Rick Paster has responsibility at Peloton for a team that doesn’t exist in every large organization: the program management office. In that role, he helps to coordinate projects as teams work to build new things; smooths the path for progress; and ensures alignment with the company’s high-level goals. Based in New York, Peloton is a $1.8 billion maker of connected exercise equipment like bikes, rowing machines, and treadmills — and provides connected fitness for its users through a subscription-based model.
Paster serves as Peloton’s VP of M&A Operations & Head of the PMO at Peloton, where he reports to the Chief Emerging Business Officer. In that role, Paster oversees several teams: the program management office (PMO), sales operations team, and the mergers and acquisitions (M&A) team.
We spoke with Paster as part of our upcoming research report, Building a Productive Portfolio. He shared insights on working in an organization that has a five-year-old PMO; what that office is focused on; and the biggest challenges PMOs face.
Working in a PMO. The common thread throughout all of my team is operational. We are a true support function for the organization. A lot of what we’re doing is to help drive decisions, it’s to help connect the dots between the organization and work with our business sponsors or business owners to achieve their goals. … We are not going to create all of the projects; we are not going to create the whole strategy. We are going to work with the business owners to ensure that everything is fleshed out the way that it should be so that we understand the strategy and we understand how it couples with the objectives for the company. Then, [we consider] the process to be able to have a successful execution phase … and making sure that it actually meets the value prop that you’ve put out.
There’s a lot of projects where you could lose the value when you start to descope requirements and features and functions. We always want to have that eye on that lens of how we ensure that there’s still the value that we are expecting at the beginning.
Developing success metrics. I think it starts with, what are the objectives for the company? We know we have several objectives that we want to achieve, so every project, every initiative needs to get toward us accomplishing that goal and that objective. It starts with that, where we have this overarching objective as a company to say, “In this fiscal year, we want to achieve X — we want to grow subscribers, we want to get to cash flow breakeven, we want to increase our talent density within the organization, and we want to increase our member satisfaction and experience.” We [then] know that those are the metrics and the KPIs that we are always looking at. We always set up our strategy to say, “What is this accomplishing? What are the metrics and KPIs to be able to do that?”
With every project, we’re attached at the hip with the business sponsor, because at the end of the day, if they’re successful, then we’re going to be successful. That’s all we really care about is how do we ensure that we keep with the ideals that have been set forth with the project that we’re trying to launch. We’re only going to be successful if we actually keep that value in place.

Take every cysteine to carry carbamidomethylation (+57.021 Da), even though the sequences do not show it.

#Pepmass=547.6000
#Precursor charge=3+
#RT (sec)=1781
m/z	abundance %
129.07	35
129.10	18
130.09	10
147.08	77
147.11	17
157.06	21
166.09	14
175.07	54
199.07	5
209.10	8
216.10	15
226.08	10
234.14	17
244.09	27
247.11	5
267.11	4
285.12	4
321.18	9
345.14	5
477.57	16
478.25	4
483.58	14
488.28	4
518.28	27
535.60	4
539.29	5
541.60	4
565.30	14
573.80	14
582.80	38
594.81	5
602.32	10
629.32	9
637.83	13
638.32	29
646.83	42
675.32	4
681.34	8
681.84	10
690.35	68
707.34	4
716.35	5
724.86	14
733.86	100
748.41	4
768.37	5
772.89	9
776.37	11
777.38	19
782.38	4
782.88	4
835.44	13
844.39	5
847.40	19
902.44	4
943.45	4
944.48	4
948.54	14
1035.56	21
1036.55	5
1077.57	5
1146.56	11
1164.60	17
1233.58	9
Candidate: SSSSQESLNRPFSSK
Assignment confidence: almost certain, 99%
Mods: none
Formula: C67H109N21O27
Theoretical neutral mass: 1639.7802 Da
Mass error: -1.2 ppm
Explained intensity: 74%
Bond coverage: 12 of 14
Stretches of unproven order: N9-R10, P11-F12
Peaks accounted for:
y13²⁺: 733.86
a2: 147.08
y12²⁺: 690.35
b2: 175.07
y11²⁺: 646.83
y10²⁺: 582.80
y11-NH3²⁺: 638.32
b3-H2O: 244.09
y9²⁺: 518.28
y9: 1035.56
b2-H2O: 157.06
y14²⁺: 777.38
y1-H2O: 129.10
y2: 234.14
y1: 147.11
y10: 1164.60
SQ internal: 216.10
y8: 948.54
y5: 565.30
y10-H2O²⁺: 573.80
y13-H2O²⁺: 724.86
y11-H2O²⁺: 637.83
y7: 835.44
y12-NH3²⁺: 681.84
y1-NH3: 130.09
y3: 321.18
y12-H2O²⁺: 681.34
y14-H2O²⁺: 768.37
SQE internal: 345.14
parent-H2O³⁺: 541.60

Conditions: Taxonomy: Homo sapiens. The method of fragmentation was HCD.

With every project, we’re attached at the hip with the business sponsor, because at the end of the day, if they’re successful, then we’re going to be successful.
Best practices for a PMO. I think one thing is staying objective. Making it very clear that our role is not to make decisions, it’s not to drive and build, it’s not to build strategy, it’s not to take over what’s outside of our swim lane or outside of our purview. I think it’s staying exactly true to what we are. One of the biggest things is understanding the strategy, but not building the strategy or creating the strategy… We serve our business partners. That is always our role. You have incredibly talented people who blow me away whenever I see some of their incredible ideas that emanate from our teams. Our job is to help bring an idea to life by keeping everything on track to be able to get into operationalization. That’s the common thread between my whole team — across all three different pillars, we want to help get stuff done.
A PMO’s biggest challenges. I think the fact is, we don’t actually do anything. Not that we don’t do work, but we’re not the ones who are creating the strategy. We’re not the ones who are making final decisions. It’s owning something without the ability to or the autonomy to be in control and make decisions. That’s always a challenge that you have to have a certain mentality to be okay with — to know, “I’m adding a tremendous amount of value, by ensuring that we get the best out of our people and the best out of our teams and creating these threads between what would be a disparate set of resources.”
Secondly, it’s always hard because you have very different leaders and some of them are going to feel like a centralized PMO is not needed. It should be the responsibility of the teams who are creating the ideas to project manage that through.
It’s also understanding when we should actually get involved and how we should be involved. It’s making sure we stick to our principles that, from a centralized program management office, what are those heavy cross-functional efforts that require a lot of coordination?
Tools for success. There’s a ton of tools out there. We really use Smartsheet, which is kind of like a glorified online Excel. We’ve focused a little bit more on Smartsheet at this point, because it’s something that you can collaborate on together, but it’s not so intensive where it takes up a ton of time. You can also import or export into Excel or out of Excel. It’s something that’s worked pretty well for us.